The term Hosanna is a petition for salvation. Christians use this term frequently but many don’t know what it means. The Hebrew –Hoshiah-na is in the imperative and is often interpreted “bring salvation!” or “save us” (Psalm 118:25).In short, the people are proclaiming to Jesus, “You are the king of Israel, save us now-Hosanna, save us from our enemies!” Christ has come for this very reason, not to conquer the Romans or any worldly power, but to conquer the greatest enemies, Satan and death itself. Christ allows the people to publicly hail him as King. This is an awesome feat in itself if you consider that the Israelites had not had an autonomous king in the Kingdom of Judah since it fell to the Babylonians in 587BC. For six centuries they had been under foreign control and in Christ they saw a potential liberator. They certainly had misconceptions about Christ as a king. His battle was first and foremost spiritual. In the Mass the same cry of Hosanna is fittingly proclaimed moments before the consecration of Eucharist.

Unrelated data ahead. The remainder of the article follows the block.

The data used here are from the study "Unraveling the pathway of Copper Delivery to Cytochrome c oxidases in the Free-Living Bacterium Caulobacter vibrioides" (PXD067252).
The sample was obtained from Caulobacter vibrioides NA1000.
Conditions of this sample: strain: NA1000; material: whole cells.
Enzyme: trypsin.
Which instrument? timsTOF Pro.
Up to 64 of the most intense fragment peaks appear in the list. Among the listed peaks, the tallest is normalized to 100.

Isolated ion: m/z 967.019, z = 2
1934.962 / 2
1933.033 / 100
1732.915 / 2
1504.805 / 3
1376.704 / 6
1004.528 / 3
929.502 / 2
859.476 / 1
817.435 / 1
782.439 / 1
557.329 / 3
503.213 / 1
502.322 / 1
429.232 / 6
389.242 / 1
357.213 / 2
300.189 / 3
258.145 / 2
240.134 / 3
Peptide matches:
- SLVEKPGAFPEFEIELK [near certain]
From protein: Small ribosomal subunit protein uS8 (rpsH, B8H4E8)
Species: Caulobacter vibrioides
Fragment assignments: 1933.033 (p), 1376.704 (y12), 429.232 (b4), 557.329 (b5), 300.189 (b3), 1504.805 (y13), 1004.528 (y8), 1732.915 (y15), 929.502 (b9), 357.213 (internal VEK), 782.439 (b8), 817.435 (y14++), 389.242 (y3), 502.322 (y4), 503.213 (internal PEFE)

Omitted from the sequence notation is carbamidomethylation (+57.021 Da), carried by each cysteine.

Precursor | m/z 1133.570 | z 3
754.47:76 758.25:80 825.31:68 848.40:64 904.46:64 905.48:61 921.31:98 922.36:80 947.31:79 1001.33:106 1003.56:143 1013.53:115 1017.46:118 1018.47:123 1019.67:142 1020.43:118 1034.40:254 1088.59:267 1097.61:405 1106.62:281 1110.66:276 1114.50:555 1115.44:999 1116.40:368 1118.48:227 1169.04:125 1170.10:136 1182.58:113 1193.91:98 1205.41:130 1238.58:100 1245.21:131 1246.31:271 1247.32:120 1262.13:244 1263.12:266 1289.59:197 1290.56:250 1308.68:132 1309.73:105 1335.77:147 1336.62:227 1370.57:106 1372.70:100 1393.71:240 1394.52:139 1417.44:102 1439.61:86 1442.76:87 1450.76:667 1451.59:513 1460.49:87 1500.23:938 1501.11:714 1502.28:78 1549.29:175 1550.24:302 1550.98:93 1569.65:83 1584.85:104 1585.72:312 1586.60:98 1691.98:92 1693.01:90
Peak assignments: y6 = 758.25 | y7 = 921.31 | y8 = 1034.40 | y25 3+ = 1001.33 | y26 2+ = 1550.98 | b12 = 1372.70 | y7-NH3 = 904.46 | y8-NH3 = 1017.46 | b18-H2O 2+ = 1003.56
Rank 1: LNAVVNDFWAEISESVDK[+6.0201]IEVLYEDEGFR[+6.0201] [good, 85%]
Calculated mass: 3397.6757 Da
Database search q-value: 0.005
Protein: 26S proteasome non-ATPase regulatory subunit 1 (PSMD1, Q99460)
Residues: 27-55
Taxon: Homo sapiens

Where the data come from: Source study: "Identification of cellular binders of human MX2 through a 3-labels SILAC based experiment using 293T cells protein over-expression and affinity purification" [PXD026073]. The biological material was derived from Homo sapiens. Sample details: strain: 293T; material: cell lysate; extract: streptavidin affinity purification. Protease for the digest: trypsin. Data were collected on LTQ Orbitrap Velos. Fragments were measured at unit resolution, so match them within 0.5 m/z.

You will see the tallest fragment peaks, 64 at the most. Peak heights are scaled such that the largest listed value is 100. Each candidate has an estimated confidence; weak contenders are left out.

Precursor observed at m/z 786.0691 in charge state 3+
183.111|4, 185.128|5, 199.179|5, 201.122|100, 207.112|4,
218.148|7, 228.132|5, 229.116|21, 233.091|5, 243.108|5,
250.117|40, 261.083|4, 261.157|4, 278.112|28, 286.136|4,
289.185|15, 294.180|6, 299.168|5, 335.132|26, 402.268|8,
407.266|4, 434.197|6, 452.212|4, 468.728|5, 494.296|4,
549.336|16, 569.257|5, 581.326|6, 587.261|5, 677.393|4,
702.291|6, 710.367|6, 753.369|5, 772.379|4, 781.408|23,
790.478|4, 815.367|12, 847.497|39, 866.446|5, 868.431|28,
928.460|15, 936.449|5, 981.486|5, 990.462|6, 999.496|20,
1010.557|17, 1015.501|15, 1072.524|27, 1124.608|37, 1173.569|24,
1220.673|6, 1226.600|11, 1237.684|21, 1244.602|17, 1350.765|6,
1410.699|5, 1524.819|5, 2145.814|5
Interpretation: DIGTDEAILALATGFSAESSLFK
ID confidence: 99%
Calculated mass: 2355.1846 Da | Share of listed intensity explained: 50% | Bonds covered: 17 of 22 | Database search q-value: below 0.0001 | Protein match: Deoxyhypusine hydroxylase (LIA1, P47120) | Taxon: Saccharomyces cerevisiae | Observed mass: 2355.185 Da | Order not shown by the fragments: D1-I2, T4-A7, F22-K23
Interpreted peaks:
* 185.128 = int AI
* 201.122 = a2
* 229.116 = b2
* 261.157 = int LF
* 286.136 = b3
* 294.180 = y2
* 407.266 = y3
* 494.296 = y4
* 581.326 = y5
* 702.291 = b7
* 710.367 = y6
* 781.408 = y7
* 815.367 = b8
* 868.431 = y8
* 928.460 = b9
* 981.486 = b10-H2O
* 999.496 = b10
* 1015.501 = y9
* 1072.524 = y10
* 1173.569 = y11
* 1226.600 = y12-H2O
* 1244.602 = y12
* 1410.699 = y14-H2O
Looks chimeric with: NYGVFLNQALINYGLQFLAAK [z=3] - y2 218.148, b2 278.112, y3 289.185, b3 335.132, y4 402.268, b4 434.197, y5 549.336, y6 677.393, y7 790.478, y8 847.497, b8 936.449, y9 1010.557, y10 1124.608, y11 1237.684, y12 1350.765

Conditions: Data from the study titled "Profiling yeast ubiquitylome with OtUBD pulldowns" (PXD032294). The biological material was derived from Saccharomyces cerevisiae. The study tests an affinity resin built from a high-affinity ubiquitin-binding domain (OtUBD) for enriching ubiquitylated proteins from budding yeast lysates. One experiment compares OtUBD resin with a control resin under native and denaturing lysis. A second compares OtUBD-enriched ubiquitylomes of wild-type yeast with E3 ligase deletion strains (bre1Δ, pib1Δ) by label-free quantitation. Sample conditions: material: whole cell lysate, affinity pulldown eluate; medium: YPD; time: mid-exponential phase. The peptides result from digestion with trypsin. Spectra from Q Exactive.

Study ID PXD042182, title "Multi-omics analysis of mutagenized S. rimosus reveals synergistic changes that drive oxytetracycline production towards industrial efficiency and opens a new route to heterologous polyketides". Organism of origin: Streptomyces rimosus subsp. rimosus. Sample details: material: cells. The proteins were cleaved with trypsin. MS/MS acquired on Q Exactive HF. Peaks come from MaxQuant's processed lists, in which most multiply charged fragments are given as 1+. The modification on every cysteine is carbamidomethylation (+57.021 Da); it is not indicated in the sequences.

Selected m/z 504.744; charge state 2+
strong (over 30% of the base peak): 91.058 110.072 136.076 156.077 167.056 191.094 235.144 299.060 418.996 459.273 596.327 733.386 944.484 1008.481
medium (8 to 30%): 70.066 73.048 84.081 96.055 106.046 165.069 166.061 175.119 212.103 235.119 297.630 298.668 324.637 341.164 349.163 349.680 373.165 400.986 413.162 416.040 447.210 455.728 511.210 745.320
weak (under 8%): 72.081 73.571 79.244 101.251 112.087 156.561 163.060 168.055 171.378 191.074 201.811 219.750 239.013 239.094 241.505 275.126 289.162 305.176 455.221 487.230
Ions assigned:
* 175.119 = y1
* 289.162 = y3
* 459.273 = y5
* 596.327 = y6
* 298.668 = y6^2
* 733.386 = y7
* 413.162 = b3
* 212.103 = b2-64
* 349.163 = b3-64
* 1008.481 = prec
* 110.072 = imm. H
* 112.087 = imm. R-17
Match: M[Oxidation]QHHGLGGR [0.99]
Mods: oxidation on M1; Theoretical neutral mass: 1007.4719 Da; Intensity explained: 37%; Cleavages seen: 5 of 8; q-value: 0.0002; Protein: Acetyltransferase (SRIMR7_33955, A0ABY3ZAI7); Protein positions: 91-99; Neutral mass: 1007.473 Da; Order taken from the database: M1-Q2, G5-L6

I want to recommend that we spend some time meditating on Psalm 118. This psalm was extremely important in the early church and is referred to several times in the New Testament.
The Eighth Day
In six days God created the heavens and the earth revealing His love and glory through the creation. God rested on the seventh day, the Sabbath, but humans fell into sin and lost the joy of their original innocence. However, in Holy Week Christ revealed to all of humanity His definitive work of salvation, rising from the dead on the third day which is also the eight day and the first day of the new week. The risen and glorified Christ is then the first fruit of the new creation (1Cor 15:20-23). As we make the journey through Holy Week let us also reflect on the promise of the new creation.